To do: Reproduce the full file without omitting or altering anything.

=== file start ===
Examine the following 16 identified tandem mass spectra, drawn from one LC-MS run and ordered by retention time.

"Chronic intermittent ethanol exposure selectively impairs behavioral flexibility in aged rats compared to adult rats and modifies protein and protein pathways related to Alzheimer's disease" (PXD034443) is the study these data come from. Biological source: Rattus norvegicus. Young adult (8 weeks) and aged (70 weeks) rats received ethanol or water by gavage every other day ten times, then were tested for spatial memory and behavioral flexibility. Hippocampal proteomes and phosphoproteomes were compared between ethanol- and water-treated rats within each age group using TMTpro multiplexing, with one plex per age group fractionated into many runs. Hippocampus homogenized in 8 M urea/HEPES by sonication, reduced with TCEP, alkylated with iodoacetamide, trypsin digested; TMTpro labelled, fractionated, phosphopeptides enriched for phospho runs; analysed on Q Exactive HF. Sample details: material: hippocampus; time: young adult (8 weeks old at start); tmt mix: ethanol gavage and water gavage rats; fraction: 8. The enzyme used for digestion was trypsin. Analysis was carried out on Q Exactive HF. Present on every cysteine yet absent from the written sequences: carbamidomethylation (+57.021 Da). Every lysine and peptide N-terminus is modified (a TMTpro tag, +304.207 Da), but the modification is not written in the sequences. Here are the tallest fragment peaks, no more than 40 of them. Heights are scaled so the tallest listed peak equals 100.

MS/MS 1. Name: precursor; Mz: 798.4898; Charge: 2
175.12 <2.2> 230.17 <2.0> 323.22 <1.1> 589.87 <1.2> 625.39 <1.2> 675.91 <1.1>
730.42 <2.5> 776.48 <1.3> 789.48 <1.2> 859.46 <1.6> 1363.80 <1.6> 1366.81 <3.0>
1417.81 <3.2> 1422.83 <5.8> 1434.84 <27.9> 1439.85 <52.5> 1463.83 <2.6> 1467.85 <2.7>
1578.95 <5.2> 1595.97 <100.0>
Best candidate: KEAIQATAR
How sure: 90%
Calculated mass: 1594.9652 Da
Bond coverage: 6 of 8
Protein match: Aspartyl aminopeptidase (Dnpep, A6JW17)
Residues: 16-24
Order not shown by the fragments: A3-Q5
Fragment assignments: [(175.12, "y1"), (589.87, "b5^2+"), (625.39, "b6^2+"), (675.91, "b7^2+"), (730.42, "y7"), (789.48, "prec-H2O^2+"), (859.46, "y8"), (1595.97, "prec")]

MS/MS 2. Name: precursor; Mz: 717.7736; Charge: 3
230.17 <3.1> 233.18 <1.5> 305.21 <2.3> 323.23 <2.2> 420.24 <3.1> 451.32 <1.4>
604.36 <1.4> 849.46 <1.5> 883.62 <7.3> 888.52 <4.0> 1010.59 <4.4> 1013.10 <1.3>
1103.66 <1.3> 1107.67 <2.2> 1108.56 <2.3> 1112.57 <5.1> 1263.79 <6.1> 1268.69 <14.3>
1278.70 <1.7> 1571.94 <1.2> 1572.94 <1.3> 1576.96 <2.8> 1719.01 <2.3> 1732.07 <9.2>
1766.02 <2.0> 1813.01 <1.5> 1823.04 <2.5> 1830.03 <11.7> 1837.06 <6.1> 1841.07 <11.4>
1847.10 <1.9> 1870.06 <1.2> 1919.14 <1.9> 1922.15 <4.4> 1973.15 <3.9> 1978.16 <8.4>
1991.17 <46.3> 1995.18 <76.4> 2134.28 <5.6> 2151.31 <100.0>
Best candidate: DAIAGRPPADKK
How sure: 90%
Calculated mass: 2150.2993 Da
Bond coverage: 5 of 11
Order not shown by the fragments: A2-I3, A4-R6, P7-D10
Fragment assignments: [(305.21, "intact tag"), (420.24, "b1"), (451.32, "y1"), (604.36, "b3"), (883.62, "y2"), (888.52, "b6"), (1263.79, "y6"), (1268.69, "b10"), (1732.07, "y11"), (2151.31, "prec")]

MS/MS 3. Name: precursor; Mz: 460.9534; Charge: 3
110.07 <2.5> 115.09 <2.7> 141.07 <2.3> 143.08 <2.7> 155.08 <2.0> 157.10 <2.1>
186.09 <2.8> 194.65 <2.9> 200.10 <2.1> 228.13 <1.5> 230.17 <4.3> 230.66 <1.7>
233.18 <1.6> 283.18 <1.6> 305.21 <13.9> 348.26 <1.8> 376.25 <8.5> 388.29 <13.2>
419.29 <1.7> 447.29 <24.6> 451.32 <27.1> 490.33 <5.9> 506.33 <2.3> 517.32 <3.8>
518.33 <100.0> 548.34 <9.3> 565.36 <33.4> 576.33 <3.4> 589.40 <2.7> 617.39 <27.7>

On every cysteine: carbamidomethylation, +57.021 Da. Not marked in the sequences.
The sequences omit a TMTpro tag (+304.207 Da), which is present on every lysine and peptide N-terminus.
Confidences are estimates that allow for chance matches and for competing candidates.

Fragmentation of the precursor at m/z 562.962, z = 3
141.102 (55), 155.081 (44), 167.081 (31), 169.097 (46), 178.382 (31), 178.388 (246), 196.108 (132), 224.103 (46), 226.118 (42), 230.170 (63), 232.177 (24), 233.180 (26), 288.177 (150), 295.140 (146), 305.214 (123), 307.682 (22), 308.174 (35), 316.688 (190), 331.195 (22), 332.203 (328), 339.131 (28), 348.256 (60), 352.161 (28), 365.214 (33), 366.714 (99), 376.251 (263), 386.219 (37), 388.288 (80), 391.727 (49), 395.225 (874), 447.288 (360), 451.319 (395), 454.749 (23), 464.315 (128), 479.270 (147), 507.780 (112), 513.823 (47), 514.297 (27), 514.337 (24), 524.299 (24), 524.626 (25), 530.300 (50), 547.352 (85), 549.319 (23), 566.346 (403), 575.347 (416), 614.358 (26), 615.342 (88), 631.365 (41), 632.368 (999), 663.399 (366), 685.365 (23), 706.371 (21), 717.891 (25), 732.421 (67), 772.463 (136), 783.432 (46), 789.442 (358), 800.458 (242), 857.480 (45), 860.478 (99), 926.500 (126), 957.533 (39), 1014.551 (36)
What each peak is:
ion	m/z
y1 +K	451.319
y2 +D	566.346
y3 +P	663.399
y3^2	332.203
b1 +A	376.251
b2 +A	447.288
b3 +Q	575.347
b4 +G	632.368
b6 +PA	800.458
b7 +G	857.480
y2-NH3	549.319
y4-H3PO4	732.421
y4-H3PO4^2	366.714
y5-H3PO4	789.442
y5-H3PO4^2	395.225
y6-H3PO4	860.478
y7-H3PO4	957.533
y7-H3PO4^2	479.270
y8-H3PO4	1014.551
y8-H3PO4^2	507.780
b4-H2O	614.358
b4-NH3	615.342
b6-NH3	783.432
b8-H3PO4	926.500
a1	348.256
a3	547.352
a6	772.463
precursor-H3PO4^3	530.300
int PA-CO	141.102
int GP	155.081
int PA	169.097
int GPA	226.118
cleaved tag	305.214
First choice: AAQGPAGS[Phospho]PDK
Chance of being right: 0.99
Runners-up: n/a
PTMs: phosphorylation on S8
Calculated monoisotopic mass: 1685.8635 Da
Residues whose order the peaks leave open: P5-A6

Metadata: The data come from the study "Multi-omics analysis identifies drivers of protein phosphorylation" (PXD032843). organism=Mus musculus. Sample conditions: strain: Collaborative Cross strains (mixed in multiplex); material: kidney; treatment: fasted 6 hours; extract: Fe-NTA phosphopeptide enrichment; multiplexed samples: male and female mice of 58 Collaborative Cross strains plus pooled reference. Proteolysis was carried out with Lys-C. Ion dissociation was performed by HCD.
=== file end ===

Examine the following 16 identified tandem mass spectra, drawn from one LC-MS run and ordered by retention time.

"Chronic intermittent ethanol exposure selectively impairs behavioral flexibility in aged rats compared to adult rats and modifies protein and protein pathways related to Alzheimer's disease" (PXD034443) is the study these data come from. Biological source: Rattus norvegicus. Young adult (8 weeks) and aged (70 weeks) rats received ethanol or water by gavage every other day ten times, then were tested for spatial memory and behavioral flexibility. Hippocampal proteomes and phosphoproteomes were compared between ethanol- and water-treated rats within each age group using TMTpro multiplexing, with one plex per age group fractionated into many runs. Hippocampus homogenized in 8 M urea/HEPES by sonication, reduced with TCEP, alkylated with iodoacetamide, trypsin digested; TMTpro labelled, fractionated, phosphopeptides enriched for phospho runs; analysed on Q Exactive HF. Sample details: material: hippocampus; time: young adult (8 weeks old at start); tmt mix: ethanol gavage and water gavage rats; fraction: 8. The enzyme used for digestion was trypsin. Analysis was carried out on Q Exactive HF. Present on every cysteine yet absent from the written sequences: carbamidomethylation (+57.021 Da). Every lysine and peptide N-terminus is modified (a TMTpro tag, +304.207 Da), but the modification is not written in the sequences. Here are the tallest fragment peaks, no more than 40 of them. Heights are scaled so the tallest listed peak equals 100.

MS/MS 1. Name: precursor; Mz: 798.4898; Charge: 2
175.12 <2.2> 230.17 <2.0> 323.22 <1.1> 589.87 <1.2> 625.39 <1.2> 675.91 <1.1>
730.42 <2.5> 776.48 <1.3> 789.48 <1.2> 859.46 <1.6> 1363.80 <1.6> 1366.81 <3.0>
1417.81 <3.2> 1422.83 <5.8> 1434.84 <27.9> 1439.85 <52.5> 1463.83 <2.6> 1467.85 <2.7>
1578.95 <5.2> 1595.97 <100.0>
Best candidate: KEAIQATAR
How sure: 90%
Calculated mass: 1594.9652 Da
Bond coverage: 6 of 8
Protein match: Aspartyl aminopeptidase (Dnpep, A6JW17)
Residues: 16-24
Order not shown by the fragments: A3-Q5
Fragment assignments: [(175.12, "y1"), (589.87, "b5^2+"), (625.39, "b6^2+"), (675.91, "b7^2+"), (730.42, "y7"), (789.48, "prec-H2O^2+"), (859.46, "y8"), (1595.97, "prec")]

MS/MS 2. Name: precursor; Mz: 717.7736; Charge: 3
230.17 <3.1> 233.18 <1.5> 305.21 <2.3> 323.23 <2.2> 420.24 <3.1> 451.32 <1.4>
604.36 <1.4> 849.46 <1.5> 883.62 <7.3> 888.52 <4.0> 1010.59 <4.4> 1013.10 <1.3>
1103.66 <1.3> 1107.67 <2.2> 1108.56 <2.3> 1112.57 <5.1> 1263.79 <6.1> 1268.69 <14.3>
1278.70 <1.7> 1571.94 <1.2> 1572.94 <1.3> 1576.96 <2.8> 1719.01 <2.3> 1732.07 <9.2>
1766.02 <2.0> 1813.01 <1.5> 1823.04 <2.5> 1830.03 <11.7> 1837.06 <6.1> 1841.07 <11.4>
1847.10 <1.9> 1870.06 <1.2> 1919.14 <1.9> 1922.15 <4.4> 1973.15 <3.9> 1978.16 <8.4>
1991.17 <46.3> 1995.18 <76.4> 2134.28 <5.6> 2151.31 <100.0>
Best candidate: DAIAGRPPADKK
How sure: 90%
Calculated mass: 2150.2993 Da
Bond coverage: 5 of 11
Order not shown by the fragments: A2-I3, A4-R6, P7-D10
Fragment assignments: [(305.21, "intact tag"), (420.24, "b1"), (451.32, "y1"), (604.36, "b3"), (883.62, "y2"), (888.52, "b6"), (1263.79, "y6"), (1268.69, "b10"), (1732.07, "y11"), (2151.31, "prec")]

MS/MS 3. Name: precursor; Mz: 460.9534; Charge: 3
110.07 <2.5> 115.09 <2.7> 141.07 <2.3> 143.08 <2.7> 155.08 <2.0> 157.10 <2.1>
186.09 <2.8> 194.65 <2.9> 200.10 <2.1> 228.13 <1.5> 230.17 <4.3> 230.66 <1.7>
233.18 <1.6> 283.18 <1.6> 305.21 <13.9> 348.26 <1.8> 376.25 <8.5> 388.29 <13.2>
419.29 <1.7> 447.29 <24.6> 451.32 <27.1> 490.33 <5.9> 506.33 <2.3> 517.32 <3.8>
518.33 <100.0> 548.34 <9.3> 565.36 <33.4> 576.33 <3.4> 589.40 <2.7> 617.39 <27.7>

On every cysteine: carbamidomethylation, +57.021 Da. Not marked in the sequences.
The sequences omit a TMTpro tag (+304.207 Da), which is present on every lysine and peptide N-terminus.
Confidences are estimates that allow for chance matches and for competing candidates.

Fragmentation of the precursor at m/z 562.962, z = 3
141.102 (55), 155.081 (44), 167.081 (31), 169.097 (46), 178.382 (31), 178.388 (246), 196.108 (132), 224.103 (46), 226.118 (42), 230.170 (63), 232.177 (24), 233.180 (26), 288.177 (150), 295.140 (146), 305.214 (123), 307.682 (22), 308.174 (35), 316.688 (190), 331.195 (22), 332.203 (328), 339.131 (28), 348.256 (60), 352.161 (28), 365.214 (33), 366.714 (99), 376.251 (263), 386.219 (37), 388.288 (80), 391.727 (49), 395.225 (874), 447.288 (360), 451.319 (395), 454.749 (23), 464.315 (128), 479.270 (147), 507.780 (112), 513.823 (47), 514.297 (27), 514.337 (24), 524.299 (24), 524.626 (25), 530.300 (50), 547.352 (85), 549.319 (23), 566.346 (403), 575.347 (416), 614.358 (26), 615.342 (88), 631.365 (41), 632.368 (999), 663.399 (366), 685.365 (23), 706.371 (21), 717.891 (25), 732.421 (67), 772.463 (136), 783.432 (46), 789.442 (358), 800.458 (242), 857.480 (45), 860.478 (99), 926.500 (126), 957.533 (39), 1014.551 (36)
What each peak is:
ion	m/z
y1 +K	451.319
y2 +D	566.346
y3 +P	663.399
y3^2	332.203
b1 +A	376.251
b2 +A	447.288
b3 +Q	575.347
b4 +G	632.368
b6 +PA	800.458
b7 +G	857.480
y2-NH3	549.319
y4-H3PO4	732.421
y4-H3PO4^2	366.714
y5-H3PO4	789.442
y5-H3PO4^2	395.225
y6-H3PO4	860.478
y7-H3PO4	957.533
y7-H3PO4^2	479.270
y8-H3PO4	1014.551
y8-H3PO4^2	507.780
b4-H2O	614.358
b4-NH3	615.342
b6-NH3	783.432
b8-H3PO4	926.500
a1	348.256
a3	547.352
a6	772.463
precursor-H3PO4^3	530.300
int PA-CO	141.102
int GP	155.081
int PA	169.097
int GPA	226.118
cleaved tag	305.214
First choice: AAQGPAGS[Phospho]PDK
Chance of being right: 0.99
Runners-up: n/a
PTMs: phosphorylation on S8
Calculated monoisotopic mass: 1685.8635 Da
Residues whose order the peaks leave open: P5-A6

Metadata: The data come from the study "Multi-omics analysis identifies drivers of protein phosphorylation" (PXD032843). organism=Mus musculus. Sample conditions: strain: Collaborative Cross strains (mixed in multiplex); material: kidney; treatment: fasted 6 hours; extract: Fe-NTA phosphopeptide enrichment; multiplexed samples: male and female mice of 58 Collaborative Cross strains plus pooled reference. Proteolysis was carried out with Lys-C. Ion dissociation was performed by HCD.